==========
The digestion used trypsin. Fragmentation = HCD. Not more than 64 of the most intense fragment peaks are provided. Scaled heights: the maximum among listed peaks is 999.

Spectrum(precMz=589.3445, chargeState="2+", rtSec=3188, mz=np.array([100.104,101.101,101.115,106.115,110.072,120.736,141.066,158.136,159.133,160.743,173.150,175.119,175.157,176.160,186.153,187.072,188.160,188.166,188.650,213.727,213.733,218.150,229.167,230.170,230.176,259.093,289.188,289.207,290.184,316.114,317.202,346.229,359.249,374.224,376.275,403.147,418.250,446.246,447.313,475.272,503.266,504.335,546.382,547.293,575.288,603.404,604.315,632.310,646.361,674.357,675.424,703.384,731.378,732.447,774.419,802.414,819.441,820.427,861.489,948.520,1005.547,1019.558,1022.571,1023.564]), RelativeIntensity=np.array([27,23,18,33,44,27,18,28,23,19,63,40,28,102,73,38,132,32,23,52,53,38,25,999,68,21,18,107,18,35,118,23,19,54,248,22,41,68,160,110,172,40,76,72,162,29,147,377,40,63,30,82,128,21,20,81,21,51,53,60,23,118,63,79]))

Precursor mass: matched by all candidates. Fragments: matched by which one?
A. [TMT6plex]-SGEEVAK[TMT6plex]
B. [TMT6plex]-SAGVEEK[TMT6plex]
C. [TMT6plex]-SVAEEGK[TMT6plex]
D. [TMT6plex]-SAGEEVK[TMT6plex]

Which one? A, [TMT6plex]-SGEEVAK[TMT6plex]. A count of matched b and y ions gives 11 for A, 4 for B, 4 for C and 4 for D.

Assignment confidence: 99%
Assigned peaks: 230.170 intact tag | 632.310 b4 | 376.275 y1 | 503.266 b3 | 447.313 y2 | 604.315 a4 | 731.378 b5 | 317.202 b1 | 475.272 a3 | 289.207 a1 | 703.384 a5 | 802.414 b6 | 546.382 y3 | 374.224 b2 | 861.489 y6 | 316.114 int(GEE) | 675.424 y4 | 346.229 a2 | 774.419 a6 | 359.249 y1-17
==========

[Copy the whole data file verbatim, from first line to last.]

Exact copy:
The digestion used trypsin. Fragmentation = HCD. Not more than 64 of the most intense fragment peaks are provided. Scaled heights: the maximum among listed peaks is 999.

Spectrum(precMz=589.3445, chargeState="2+", rtSec=3188, mz=np.array([100.104,101.101,101.115,106.115,110.072,120.736,141.066,158.136,159.133,160.743,173.150,175.119,175.157,176.160,186.153,187.072,188.160,188.166,188.650,213.727,213.733,218.150,229.167,230.170,230.176,259.093,289.188,289.207,290.184,316.114,317.202,346.229,359.249,374.224,376.275,403.147,418.250,446.246,447.313,475.272,503.266,504.335,546.382,547.293,575.288,603.404,604.315,632.310,646.361,674.357,675.424,703.384,731.378,732.447,774.419,802.414,819.441,820.427,861.489,948.520,1005.547,1019.558,1022.571,1023.564]), RelativeIntensity=np.array([27,23,18,33,44,27,18,28,23,19,63,40,28,102,73,38,132,32,23,52,53,38,25,999,68,21,18,107,18,35,118,23,19,54,248,22,41,68,160,110,172,40,76,72,162,29,147,377,40,63,30,82,128,21,20,81,21,51,53,60,23,118,63,79]))

Precursor mass: matched by all candidates. Fragments: matched by which one?
A. [TMT6plex]-SGEEVAK[TMT6plex]
B. [TMT6plex]-SAGVEEK[TMT6plex]
C. [TMT6plex]-SVAEEGK[TMT6plex]
D. [TMT6plex]-SAGEEVK[TMT6plex]

Which one? A, [TMT6plex]-SGEEVAK[TMT6plex]. A count of matched b and y ions gives 11 for A, 4 for B, 4 for C and 4 for D.

Assignment confidence: 99%
Assigned peaks: 230.170 intact tag | 632.310 b4 | 376.275 y1 | 503.266 b3 | 447.313 y2 | 604.315 a4 | 731.378 b5 | 317.202 b1 | 475.272 a3 | 289.207 a1 | 703.384 a5 | 802.414 b6 | 546.382 y3 | 374.224 b2 | 861.489 y6 | 316.114 int(GEE) | 675.424 y4 | 346.229 a2 | 774.419 a6 | 359.249 y1-17